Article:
On Rosemary Mayer's drawing series Endless Work (1972)
Chert Lüdde currently presents Rosemary Mayer (1943-2014) in her first solo presentation in Europe. Mayer was a significant figure in the New York art scene beginning in the late 1960s and throughout the seventies and eighties. A prolific artist and writer as well as active participant in feminist artistic discourses, Mayer was intimately involved within a close-knit network of fellow artists and scholars, including Adrian Piper, Bernadette Mayer, Vito Acconci, Ree Morton, Lawrence Alloway, and many others.
The exhibition includes a series of drawings called Endless Work (1972), envisioned for an installation at A.I.R. Gallery, which Mayer co-founded. Such drawings hold a significant place in Mayer’s oeuvre as expressions of inspiration, meticulous studies of shape and color, as well as precise renderings of her sculptures, many of them are now lost. In her 1972 artist statement, Mayer details the relationship of drawings to permanence, “Drawings as permanent records, reminders for small spaces.”
Endless Work is an unrealized piece, which notes from Mayer’s journals suggest was originally meant to be shown in an installation at A.I.R. Gallery. There were two versions of Endless Work. In her journal she writes about how she changed the idea for the work. The first idea involved poles to which were attached dyed and ruffled fabrics. These fabrics then extended to another pole and were similarly wrapped. This may have been related to or influenced by a sculpture she recently had completed in November, Semiramis, which incorporated a pole wrapped with gauzy fabric.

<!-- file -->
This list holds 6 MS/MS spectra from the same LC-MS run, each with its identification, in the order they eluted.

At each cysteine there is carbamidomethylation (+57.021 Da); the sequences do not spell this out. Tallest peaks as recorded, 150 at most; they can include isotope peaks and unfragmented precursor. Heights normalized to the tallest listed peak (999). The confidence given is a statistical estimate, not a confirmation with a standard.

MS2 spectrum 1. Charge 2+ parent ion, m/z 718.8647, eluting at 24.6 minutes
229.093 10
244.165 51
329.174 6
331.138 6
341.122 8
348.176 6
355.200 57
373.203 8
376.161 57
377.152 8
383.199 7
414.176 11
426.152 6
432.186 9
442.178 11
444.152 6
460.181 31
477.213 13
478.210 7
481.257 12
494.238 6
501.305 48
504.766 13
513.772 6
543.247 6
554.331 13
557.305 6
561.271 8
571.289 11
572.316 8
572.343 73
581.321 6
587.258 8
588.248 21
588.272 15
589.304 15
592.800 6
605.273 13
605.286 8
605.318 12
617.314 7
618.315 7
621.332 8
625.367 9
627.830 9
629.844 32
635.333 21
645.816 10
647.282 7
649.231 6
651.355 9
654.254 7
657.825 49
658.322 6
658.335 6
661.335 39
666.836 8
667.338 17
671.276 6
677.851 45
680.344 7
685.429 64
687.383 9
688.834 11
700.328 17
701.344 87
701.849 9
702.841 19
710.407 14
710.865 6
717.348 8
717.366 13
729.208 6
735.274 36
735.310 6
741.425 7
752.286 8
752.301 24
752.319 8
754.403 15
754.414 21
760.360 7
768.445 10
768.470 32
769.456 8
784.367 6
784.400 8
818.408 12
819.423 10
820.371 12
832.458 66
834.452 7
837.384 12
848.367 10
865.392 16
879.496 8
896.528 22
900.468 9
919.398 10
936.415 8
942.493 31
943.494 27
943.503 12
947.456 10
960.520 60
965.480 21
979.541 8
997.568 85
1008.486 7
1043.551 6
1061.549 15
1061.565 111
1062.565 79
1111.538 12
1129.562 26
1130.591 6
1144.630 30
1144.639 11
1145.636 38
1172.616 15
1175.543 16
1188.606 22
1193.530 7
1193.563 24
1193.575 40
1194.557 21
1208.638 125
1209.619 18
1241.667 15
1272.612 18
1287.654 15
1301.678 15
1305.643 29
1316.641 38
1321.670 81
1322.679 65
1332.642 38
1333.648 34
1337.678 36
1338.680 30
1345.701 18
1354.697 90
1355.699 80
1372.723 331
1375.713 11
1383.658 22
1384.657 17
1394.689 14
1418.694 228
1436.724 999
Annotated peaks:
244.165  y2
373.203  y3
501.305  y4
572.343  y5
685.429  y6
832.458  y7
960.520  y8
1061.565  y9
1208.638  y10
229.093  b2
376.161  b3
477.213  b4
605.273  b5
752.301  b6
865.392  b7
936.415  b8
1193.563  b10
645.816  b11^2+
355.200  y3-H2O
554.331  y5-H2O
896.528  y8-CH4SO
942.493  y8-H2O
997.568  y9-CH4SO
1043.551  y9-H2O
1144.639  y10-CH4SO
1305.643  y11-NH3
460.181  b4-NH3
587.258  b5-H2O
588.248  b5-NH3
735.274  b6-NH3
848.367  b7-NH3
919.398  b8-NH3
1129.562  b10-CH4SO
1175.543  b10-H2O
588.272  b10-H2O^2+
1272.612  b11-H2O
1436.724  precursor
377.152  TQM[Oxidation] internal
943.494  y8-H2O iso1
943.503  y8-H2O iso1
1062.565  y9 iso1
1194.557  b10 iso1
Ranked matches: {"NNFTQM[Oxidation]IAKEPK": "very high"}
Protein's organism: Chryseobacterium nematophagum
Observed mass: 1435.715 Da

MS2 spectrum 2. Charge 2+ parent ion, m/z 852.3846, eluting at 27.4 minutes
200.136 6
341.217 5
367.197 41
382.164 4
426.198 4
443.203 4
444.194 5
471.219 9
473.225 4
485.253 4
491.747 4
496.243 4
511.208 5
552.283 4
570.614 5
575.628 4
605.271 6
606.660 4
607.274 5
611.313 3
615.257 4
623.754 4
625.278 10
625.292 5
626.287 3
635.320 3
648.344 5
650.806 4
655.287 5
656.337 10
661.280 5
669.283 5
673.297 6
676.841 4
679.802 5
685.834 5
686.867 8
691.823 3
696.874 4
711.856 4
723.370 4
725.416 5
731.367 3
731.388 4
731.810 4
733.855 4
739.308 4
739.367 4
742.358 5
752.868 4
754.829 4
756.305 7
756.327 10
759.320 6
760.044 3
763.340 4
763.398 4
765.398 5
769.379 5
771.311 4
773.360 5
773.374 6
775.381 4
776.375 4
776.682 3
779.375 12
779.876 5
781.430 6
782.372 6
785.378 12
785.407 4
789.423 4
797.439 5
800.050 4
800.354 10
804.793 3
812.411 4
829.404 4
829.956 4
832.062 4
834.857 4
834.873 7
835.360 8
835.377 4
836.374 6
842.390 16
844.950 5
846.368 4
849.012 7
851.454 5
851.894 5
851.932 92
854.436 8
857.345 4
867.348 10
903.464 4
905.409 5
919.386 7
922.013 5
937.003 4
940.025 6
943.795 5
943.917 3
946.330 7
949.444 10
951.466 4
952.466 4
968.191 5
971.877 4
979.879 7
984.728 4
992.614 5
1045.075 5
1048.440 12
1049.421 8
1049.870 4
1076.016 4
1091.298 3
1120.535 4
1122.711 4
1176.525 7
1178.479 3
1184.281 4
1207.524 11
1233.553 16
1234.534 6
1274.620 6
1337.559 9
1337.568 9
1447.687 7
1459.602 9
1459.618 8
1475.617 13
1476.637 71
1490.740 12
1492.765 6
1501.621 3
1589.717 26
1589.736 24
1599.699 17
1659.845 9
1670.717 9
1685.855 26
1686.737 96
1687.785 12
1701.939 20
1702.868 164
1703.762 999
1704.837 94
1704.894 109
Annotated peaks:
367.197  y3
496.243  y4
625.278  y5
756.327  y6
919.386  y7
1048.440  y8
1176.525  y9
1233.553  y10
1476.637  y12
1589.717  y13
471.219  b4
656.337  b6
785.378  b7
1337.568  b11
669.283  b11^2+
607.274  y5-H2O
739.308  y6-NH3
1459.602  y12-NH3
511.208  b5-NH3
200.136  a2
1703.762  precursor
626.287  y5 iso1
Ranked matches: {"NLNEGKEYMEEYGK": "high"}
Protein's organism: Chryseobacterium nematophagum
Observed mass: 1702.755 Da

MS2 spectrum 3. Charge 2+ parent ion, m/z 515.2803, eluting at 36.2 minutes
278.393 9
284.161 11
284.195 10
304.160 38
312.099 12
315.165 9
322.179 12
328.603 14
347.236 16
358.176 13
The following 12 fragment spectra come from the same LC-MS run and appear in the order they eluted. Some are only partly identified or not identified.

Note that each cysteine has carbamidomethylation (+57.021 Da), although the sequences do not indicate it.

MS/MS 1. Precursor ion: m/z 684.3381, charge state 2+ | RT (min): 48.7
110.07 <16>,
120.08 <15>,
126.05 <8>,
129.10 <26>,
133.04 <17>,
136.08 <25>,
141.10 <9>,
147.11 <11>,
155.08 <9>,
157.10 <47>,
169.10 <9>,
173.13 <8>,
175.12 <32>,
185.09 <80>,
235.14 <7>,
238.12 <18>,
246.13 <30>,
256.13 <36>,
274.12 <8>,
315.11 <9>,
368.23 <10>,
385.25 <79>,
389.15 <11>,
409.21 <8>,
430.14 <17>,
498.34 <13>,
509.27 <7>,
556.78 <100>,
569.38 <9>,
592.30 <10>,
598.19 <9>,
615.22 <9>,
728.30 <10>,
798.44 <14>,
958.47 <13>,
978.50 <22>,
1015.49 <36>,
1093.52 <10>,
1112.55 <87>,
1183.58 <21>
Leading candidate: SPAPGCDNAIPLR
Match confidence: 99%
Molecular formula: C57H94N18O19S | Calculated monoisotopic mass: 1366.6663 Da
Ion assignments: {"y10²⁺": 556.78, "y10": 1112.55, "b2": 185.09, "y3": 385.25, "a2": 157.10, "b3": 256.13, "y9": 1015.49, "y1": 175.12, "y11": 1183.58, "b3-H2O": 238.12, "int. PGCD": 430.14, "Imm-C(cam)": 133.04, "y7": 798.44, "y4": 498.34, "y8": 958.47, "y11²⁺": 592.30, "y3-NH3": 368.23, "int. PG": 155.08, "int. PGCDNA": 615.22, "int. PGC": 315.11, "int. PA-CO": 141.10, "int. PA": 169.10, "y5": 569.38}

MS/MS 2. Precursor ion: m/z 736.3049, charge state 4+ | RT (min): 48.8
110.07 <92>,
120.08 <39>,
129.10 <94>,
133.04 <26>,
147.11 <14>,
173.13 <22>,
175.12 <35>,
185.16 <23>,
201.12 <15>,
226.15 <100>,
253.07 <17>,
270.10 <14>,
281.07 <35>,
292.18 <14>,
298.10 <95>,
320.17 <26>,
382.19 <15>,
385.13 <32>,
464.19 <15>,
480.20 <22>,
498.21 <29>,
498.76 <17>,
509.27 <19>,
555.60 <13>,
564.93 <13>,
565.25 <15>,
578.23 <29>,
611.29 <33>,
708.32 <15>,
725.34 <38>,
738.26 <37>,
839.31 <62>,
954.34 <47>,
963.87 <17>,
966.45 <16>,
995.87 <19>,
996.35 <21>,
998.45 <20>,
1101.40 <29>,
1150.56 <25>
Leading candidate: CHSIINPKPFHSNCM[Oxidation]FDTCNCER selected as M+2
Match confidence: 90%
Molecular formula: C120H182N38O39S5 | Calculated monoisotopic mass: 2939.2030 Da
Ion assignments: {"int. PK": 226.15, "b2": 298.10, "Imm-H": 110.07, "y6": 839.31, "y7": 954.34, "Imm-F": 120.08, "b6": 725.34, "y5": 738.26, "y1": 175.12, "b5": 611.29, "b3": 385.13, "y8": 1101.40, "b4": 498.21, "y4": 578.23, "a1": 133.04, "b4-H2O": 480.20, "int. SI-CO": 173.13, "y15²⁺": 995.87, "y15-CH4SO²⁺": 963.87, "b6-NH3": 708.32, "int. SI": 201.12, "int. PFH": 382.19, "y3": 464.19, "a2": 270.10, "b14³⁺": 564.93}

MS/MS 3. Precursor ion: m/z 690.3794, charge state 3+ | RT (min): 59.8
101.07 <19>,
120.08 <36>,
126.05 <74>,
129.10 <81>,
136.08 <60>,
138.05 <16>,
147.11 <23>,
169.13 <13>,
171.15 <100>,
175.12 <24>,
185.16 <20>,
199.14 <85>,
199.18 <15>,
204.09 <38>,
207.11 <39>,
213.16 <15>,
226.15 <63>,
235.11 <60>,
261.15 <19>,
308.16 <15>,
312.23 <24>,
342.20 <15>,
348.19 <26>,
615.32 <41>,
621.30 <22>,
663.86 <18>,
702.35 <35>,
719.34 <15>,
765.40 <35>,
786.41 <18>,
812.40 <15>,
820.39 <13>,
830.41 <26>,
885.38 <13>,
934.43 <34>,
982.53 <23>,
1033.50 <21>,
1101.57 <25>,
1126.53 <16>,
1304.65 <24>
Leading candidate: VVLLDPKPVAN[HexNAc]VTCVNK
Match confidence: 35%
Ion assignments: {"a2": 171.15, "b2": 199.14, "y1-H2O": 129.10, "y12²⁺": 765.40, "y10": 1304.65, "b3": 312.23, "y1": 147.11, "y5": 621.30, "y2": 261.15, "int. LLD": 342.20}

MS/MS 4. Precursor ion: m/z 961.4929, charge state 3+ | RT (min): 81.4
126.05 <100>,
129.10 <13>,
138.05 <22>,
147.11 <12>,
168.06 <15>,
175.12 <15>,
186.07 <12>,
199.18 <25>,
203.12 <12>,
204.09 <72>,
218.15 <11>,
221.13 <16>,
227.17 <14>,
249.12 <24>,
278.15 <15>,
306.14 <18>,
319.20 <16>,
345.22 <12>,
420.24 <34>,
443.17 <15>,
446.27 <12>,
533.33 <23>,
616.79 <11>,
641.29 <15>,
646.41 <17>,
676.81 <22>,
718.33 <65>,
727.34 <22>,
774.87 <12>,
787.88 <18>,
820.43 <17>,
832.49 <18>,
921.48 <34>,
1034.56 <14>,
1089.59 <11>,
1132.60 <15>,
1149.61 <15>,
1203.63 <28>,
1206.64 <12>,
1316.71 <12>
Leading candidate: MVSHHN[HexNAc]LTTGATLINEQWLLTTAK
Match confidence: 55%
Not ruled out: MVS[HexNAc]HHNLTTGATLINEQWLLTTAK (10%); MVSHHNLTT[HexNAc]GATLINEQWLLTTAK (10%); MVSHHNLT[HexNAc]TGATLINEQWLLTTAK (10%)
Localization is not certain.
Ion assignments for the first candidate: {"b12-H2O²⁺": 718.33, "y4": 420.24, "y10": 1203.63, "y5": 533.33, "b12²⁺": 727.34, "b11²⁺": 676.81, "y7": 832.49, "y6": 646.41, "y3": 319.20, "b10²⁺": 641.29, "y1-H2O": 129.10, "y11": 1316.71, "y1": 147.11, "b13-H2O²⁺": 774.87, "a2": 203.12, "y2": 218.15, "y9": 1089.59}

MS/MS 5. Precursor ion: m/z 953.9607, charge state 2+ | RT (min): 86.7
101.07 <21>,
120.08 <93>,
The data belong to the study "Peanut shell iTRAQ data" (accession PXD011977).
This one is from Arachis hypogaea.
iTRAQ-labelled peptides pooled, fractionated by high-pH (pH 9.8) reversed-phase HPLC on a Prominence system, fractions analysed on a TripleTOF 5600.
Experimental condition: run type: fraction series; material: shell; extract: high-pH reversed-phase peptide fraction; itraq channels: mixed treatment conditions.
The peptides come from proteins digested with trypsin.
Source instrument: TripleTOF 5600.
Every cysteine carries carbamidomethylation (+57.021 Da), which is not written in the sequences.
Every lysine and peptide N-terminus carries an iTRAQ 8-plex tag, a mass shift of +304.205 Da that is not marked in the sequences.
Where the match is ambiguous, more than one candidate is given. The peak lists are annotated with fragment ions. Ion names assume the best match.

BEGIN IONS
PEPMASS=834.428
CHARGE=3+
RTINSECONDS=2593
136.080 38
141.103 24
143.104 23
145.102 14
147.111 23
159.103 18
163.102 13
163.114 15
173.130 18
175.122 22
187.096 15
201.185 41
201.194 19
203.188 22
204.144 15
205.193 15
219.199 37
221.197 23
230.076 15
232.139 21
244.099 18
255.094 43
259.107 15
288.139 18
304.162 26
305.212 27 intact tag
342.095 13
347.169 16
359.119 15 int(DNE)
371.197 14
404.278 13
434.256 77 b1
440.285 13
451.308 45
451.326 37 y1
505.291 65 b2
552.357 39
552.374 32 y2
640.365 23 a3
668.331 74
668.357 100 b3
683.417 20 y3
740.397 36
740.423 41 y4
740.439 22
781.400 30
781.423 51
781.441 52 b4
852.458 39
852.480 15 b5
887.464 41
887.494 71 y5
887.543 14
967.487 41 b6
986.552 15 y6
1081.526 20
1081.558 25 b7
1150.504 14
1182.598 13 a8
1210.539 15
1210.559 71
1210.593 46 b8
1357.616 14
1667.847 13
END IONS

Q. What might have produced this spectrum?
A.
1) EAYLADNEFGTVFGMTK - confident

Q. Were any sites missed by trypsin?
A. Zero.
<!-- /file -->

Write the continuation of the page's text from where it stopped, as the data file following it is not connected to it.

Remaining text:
Soon after, she changed her idea for Endless Work into what she called a series of “sort of paintings made out of fabric.” A diagram shows two walls covered with different sections, made up of various fabrics that were painted or manipulated. She made a basic sketch of each of these sections. The work reflects her ongoing exploration of the tension between painting and sculpture. In her journal she tried to articulate what she was doing, wondering if it was “a commentary on the equal importance of presented visual schemes. A making literal of paintings. A Joke?”
The work was never exhibited.